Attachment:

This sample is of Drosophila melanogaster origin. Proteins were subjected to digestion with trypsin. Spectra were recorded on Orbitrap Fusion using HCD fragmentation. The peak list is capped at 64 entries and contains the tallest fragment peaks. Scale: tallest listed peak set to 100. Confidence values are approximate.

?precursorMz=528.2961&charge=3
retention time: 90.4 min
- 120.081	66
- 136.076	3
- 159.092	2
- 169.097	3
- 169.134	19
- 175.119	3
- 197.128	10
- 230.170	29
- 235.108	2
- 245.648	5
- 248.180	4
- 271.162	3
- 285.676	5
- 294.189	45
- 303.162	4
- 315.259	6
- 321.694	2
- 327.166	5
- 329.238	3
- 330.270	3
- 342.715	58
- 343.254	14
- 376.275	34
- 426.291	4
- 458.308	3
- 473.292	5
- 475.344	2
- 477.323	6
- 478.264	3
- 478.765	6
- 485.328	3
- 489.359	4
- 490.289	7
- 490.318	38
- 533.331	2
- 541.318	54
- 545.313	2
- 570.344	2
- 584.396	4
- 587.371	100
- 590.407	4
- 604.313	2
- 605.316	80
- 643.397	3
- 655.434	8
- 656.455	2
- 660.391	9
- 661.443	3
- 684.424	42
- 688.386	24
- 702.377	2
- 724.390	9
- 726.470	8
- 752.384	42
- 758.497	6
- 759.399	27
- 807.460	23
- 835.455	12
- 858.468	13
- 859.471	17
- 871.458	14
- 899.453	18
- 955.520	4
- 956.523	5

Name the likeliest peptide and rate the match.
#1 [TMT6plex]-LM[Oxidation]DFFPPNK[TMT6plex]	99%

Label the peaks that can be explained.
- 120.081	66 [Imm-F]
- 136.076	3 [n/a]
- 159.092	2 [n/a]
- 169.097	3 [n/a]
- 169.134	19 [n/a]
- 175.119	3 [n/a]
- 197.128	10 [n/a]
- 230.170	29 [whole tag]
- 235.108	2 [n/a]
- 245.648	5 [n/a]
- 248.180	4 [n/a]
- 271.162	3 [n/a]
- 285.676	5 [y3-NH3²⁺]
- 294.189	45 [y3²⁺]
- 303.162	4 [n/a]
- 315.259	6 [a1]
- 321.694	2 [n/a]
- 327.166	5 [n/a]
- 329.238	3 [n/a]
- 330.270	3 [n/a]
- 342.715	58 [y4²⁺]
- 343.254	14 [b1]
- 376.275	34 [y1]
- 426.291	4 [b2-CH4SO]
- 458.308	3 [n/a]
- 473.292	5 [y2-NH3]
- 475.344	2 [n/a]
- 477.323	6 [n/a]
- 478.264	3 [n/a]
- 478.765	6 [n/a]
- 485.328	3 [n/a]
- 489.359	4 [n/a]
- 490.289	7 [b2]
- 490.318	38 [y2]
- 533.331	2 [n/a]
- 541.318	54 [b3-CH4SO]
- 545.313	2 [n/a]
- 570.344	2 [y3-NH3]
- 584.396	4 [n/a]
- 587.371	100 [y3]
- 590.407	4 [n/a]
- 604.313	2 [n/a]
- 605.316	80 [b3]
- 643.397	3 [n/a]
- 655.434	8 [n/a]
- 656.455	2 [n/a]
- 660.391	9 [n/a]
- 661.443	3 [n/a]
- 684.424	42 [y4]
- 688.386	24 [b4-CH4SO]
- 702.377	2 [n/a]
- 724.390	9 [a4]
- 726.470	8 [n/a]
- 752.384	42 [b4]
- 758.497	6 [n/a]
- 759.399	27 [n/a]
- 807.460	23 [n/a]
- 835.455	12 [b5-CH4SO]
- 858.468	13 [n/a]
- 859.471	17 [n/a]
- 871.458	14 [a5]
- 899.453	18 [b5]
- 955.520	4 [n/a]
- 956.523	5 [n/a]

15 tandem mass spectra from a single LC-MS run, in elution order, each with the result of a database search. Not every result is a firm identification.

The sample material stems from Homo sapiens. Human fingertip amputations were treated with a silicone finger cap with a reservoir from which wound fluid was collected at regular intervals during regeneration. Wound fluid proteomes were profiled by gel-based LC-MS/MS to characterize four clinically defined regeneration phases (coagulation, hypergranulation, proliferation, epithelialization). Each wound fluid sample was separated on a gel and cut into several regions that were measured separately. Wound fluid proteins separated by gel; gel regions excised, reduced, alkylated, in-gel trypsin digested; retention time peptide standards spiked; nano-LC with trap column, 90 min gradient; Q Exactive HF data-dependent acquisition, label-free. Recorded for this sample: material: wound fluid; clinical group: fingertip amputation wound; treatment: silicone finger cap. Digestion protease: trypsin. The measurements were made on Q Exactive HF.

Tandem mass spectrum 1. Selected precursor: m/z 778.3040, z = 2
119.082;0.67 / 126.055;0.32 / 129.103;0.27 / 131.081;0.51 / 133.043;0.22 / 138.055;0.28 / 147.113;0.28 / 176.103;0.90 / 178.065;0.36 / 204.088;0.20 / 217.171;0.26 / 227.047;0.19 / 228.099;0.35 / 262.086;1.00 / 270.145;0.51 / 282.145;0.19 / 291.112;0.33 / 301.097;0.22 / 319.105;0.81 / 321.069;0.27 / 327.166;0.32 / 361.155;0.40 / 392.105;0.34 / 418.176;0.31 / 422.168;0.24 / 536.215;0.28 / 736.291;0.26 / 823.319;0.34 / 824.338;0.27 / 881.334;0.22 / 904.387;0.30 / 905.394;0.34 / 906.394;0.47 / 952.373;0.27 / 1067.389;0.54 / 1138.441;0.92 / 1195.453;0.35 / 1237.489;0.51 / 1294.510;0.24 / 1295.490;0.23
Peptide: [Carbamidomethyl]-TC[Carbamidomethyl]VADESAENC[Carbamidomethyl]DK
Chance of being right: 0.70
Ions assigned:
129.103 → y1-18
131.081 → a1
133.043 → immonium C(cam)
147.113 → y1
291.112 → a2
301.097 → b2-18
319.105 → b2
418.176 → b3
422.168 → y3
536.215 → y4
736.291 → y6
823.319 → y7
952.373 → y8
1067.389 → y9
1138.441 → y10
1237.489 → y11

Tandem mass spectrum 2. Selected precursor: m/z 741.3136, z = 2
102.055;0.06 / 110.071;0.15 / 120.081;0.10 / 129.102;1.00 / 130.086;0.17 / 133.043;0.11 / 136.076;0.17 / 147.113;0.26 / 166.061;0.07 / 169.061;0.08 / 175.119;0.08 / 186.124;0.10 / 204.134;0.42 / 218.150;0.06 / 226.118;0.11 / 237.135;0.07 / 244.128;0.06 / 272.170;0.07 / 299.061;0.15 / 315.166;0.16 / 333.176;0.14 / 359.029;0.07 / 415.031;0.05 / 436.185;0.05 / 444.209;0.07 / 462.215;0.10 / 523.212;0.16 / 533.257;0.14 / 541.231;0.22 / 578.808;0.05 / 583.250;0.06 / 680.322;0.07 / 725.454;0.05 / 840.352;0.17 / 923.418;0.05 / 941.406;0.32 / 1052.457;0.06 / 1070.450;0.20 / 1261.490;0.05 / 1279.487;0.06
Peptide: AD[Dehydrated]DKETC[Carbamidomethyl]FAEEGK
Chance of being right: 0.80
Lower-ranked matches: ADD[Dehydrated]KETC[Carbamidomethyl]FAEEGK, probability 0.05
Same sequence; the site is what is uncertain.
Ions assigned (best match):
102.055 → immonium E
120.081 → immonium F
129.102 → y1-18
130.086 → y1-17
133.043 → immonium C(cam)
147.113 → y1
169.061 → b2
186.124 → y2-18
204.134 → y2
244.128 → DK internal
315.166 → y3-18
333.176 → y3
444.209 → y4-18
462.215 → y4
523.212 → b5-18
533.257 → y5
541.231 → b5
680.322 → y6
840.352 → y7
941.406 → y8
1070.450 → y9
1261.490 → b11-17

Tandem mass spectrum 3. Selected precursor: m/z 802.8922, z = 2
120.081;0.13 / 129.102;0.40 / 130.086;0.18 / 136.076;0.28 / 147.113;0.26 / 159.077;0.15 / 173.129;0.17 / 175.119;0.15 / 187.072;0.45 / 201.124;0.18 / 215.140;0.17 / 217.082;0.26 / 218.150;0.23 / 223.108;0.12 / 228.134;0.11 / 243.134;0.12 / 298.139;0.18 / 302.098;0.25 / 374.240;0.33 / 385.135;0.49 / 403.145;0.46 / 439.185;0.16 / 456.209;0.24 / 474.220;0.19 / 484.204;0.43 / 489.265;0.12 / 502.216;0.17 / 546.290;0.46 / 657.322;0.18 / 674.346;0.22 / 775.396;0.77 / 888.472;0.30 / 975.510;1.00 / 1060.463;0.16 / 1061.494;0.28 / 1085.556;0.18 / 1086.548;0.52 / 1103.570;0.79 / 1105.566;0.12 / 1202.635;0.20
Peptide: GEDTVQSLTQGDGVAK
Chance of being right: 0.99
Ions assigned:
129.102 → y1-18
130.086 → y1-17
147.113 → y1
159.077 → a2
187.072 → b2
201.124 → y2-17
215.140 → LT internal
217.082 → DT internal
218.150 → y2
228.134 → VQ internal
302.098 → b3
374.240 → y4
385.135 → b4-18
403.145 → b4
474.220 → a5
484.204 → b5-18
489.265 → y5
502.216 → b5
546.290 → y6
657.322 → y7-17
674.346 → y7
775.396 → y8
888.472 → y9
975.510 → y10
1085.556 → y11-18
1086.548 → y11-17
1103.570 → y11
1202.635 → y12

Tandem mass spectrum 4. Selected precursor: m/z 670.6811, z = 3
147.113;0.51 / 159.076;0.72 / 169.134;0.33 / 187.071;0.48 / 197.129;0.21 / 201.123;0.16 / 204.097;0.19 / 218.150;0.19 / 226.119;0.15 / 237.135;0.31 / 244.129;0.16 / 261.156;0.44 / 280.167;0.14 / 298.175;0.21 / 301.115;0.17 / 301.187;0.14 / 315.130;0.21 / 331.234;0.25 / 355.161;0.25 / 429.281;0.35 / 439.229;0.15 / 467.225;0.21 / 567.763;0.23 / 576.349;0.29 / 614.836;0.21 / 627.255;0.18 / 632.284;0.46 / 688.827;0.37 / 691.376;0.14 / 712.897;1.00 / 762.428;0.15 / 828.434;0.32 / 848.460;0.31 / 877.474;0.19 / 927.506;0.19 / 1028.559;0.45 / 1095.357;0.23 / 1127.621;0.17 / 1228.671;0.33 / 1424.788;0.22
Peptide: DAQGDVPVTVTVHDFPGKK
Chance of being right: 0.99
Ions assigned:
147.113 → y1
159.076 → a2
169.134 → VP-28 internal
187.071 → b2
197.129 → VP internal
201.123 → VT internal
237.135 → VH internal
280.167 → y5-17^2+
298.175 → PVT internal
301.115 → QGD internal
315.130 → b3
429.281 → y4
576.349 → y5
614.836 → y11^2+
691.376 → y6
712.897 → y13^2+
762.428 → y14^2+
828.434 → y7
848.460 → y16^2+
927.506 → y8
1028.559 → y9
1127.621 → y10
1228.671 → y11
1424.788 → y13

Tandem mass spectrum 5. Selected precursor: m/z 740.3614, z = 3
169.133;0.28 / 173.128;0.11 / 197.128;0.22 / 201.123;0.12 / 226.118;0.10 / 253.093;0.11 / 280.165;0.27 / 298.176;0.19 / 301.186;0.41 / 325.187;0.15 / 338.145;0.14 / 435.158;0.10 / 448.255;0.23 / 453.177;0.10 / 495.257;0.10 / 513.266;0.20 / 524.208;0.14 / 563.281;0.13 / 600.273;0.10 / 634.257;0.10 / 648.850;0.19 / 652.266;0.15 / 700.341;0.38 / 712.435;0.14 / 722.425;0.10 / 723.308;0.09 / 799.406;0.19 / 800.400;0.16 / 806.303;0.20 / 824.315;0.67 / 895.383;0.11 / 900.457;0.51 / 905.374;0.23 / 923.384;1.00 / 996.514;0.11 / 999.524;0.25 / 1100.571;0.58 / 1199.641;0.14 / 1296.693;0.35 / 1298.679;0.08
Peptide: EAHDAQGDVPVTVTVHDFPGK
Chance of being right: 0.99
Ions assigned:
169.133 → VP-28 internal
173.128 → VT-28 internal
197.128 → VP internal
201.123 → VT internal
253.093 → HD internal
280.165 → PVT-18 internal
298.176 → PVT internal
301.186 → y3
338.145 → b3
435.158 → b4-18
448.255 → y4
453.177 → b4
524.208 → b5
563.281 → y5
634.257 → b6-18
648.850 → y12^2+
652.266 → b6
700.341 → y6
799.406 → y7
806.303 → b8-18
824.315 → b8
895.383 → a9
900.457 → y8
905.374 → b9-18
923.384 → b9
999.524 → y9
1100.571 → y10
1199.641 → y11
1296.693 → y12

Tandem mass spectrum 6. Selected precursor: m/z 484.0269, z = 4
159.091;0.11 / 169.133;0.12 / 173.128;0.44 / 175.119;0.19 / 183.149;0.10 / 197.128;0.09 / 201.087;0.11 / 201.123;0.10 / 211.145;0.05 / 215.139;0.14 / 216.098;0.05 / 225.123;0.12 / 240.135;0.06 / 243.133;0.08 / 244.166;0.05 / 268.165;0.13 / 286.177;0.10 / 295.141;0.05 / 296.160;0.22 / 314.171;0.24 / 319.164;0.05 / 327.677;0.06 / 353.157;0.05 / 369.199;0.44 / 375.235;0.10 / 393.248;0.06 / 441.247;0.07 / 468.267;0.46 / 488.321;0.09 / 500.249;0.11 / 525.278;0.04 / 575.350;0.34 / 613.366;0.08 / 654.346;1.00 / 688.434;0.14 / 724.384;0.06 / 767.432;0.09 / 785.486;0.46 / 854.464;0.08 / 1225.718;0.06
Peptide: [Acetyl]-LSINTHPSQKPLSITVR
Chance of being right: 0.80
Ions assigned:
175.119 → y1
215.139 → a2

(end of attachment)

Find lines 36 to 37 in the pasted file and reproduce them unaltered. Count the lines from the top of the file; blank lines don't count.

- 490.289	7
- 490.318	38